Scientists have discovered a 79th organ in the human body that is part of the digestive system. While knowledge of the organ, known as the mesentery, goes back hundreds of years to Leonardo DaVinci’s anatomical drawings, it was thought to consist of separate parts until now. A November paper published in The Lancet Gastroenterology and Hepatology by Dr. J. Calvin Coffey, has shown that it is one continuous organ. The paper even contends that “mesenteric science” warrants its own specialized field of study.
The organ functions to connect the intestines to the abdominal wall. It is a double fold of connective tissue connected to the peritoneum, the membrane that lines the abdominal cavity, connecting the stomach, small intestine, pancreas, spleen, and other organs to the abdominal wall.
Coffey said in a press release:
“During the initial research, we noticed in particular that the mesentery, which connects the gut to the body, was one continuous organ. Up to that it was regarded as fragmented, present here, absent elsewhere and a very complex structure. The anatomic description that had been laid down over 100 years of anatomy was incorrect.”
“This organ is far from fragmented and complex, It is simply one continuous structure,” he said.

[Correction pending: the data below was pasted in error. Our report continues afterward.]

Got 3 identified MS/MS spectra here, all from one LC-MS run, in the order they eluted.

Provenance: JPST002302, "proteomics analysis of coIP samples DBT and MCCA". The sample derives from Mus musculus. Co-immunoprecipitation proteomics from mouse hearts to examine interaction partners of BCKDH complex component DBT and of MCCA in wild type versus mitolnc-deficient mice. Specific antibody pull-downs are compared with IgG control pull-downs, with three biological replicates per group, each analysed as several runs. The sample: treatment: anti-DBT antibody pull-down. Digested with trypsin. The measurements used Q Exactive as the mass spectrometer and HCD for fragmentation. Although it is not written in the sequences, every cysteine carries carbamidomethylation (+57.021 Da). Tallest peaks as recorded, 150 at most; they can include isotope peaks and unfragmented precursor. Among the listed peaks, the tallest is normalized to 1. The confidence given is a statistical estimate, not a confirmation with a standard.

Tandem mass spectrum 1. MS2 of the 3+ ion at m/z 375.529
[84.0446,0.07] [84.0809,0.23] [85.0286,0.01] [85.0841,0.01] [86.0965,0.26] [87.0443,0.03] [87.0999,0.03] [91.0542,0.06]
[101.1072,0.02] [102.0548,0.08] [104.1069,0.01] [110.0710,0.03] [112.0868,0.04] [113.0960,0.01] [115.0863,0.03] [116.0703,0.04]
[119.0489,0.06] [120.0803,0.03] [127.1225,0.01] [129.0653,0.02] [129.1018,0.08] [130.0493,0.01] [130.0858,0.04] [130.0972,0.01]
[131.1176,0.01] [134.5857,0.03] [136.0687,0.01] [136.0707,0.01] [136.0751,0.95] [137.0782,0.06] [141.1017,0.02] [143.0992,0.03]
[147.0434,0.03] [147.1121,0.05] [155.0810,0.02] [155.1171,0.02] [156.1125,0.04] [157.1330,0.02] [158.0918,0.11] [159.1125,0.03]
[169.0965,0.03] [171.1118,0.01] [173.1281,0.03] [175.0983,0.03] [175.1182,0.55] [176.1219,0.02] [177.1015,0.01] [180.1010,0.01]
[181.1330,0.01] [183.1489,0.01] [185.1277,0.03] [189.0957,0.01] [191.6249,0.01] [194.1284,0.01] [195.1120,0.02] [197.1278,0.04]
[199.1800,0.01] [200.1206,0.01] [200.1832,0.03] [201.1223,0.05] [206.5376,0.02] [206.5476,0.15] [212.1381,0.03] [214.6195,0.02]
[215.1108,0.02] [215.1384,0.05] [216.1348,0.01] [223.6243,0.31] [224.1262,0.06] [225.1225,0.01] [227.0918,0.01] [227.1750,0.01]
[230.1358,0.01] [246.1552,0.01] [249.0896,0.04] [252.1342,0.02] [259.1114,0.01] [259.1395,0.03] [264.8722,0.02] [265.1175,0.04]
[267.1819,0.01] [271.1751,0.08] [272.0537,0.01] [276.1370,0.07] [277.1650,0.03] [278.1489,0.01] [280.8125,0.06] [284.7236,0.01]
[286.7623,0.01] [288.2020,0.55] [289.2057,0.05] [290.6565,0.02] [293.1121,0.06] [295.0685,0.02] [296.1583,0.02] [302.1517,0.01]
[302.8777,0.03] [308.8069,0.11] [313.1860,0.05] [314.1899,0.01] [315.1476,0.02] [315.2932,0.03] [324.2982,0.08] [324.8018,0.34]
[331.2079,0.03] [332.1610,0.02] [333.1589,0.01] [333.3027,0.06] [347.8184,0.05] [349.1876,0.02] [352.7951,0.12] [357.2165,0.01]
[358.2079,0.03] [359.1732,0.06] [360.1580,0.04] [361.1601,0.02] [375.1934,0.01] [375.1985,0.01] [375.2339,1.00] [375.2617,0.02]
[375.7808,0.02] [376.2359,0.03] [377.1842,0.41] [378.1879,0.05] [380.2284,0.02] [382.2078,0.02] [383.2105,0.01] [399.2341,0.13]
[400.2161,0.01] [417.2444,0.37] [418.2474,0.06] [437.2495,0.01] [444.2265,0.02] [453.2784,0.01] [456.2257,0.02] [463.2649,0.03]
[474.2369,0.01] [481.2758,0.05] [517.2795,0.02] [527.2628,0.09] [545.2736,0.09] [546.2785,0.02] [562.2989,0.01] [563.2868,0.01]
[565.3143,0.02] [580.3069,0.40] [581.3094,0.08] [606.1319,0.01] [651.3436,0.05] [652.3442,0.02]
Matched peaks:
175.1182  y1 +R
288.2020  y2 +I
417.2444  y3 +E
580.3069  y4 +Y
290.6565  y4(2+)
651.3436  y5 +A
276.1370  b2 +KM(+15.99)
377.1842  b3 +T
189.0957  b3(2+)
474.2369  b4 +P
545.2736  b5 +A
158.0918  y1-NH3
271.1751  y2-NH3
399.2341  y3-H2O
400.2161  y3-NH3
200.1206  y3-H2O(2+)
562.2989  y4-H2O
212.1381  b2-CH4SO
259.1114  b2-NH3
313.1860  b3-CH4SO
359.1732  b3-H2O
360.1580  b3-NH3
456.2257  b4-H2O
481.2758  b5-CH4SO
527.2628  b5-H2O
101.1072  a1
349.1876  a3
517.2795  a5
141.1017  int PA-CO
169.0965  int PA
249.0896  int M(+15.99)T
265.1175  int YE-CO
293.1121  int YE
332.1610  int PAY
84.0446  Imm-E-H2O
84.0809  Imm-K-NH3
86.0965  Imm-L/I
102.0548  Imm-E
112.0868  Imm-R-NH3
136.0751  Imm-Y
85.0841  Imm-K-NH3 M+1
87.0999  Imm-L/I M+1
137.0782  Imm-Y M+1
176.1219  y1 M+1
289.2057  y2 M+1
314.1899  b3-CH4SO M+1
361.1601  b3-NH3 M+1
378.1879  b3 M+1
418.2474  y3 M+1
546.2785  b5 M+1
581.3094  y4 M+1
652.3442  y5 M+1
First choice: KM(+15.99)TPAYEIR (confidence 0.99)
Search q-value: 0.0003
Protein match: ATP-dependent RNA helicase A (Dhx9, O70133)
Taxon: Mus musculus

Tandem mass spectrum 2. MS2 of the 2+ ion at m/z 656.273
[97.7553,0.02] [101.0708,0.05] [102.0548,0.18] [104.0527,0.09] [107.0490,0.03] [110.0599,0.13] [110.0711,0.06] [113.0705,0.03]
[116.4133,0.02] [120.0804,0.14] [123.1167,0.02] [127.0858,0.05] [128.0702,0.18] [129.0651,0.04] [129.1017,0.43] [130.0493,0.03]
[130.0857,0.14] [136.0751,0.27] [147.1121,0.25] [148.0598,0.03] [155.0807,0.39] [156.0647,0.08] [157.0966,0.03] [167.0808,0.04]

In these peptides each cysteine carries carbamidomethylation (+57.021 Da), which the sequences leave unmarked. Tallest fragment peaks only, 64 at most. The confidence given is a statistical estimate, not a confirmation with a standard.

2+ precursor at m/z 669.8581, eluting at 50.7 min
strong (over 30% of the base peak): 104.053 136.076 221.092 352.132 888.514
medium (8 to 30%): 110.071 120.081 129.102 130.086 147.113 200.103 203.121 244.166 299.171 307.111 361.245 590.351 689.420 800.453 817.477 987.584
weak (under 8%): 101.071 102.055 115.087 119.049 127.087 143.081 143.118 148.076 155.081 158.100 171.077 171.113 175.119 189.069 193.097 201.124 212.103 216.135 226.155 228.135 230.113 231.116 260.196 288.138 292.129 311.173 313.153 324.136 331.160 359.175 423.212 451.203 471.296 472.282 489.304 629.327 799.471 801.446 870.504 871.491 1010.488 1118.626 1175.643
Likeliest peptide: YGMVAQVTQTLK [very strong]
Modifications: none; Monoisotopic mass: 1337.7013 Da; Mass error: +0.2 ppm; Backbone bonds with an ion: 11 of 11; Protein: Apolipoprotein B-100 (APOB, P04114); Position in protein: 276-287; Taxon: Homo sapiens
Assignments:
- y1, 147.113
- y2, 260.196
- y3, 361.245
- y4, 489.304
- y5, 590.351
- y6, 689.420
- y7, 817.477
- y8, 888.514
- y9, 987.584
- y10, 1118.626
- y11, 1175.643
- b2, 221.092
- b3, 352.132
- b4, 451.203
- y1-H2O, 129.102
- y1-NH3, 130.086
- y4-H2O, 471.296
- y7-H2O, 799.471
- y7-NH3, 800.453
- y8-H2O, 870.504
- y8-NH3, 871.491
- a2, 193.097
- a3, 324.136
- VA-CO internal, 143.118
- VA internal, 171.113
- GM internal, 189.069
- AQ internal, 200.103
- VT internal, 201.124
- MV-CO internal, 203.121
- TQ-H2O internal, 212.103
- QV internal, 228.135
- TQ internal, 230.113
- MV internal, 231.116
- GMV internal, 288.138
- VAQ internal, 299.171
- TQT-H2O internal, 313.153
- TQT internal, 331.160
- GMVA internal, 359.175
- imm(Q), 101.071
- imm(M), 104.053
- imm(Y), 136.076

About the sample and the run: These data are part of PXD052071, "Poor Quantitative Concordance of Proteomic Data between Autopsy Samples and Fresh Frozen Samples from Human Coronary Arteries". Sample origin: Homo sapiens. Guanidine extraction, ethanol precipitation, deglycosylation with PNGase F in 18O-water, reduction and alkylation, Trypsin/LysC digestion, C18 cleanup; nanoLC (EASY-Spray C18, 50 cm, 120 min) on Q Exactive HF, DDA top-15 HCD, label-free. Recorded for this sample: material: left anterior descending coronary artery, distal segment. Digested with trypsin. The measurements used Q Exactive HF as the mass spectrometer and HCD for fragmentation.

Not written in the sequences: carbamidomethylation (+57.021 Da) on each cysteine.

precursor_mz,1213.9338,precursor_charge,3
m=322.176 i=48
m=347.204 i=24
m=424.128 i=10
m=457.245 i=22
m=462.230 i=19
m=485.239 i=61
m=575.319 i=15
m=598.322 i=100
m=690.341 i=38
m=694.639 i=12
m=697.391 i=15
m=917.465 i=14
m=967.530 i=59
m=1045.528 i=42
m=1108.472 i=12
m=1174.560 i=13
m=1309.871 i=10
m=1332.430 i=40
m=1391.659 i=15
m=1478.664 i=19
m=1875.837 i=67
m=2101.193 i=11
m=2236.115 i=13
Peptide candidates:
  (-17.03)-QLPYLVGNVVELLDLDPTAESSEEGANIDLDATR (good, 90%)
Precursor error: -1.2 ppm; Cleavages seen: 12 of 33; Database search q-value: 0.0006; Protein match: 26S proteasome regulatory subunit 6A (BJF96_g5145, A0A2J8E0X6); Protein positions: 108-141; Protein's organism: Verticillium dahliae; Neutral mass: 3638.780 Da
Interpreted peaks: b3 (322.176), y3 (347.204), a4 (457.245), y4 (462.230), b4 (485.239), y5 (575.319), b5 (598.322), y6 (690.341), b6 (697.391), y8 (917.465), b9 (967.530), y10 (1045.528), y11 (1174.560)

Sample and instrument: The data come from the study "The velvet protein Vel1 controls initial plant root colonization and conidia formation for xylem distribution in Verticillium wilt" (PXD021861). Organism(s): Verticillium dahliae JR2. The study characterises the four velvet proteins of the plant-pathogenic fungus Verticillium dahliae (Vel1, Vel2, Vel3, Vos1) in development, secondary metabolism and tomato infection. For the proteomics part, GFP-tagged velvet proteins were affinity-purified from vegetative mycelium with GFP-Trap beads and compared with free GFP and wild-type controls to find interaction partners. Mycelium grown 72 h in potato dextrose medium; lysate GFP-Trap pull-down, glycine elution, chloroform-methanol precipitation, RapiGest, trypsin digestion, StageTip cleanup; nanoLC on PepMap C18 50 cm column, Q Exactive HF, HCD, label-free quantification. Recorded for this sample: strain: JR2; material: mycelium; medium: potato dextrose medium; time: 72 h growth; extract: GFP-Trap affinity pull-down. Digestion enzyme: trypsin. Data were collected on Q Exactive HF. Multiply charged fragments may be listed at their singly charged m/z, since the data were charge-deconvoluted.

Scientists will now have to determine the exact function of the mesentery, which is still unknown. It is clear, however that they serve to keep the intestines in a certain formation. An improved understanding of normal versus abnormal functioning of the mesentery could contribute to a better grasp on how that functioning can contribute to disease. Coffey said that scientists are fairly certain that the organ is involved in at least some abdominal disease. He said an improved understanding of the mesentery could lead to less invasive surgeries, fewer complications, and faster patient recovery.
Speaking to the Huffington Post, Coffey said:
“When the mesentery does not attach to the abdominal wall in the manner in which it usually does, then it can twist on its blood supply. This causes the blood supply to stop, and the intestine undergoes necrosis or dies. This is incompatible with life.”
According to Coffey:
“We need to reinterpret many diseases with a new anatomic model in mind. When you understand the normal appearing mesentery then you are better positioned to identify abnormalities and the abnormalities that we see in disease.”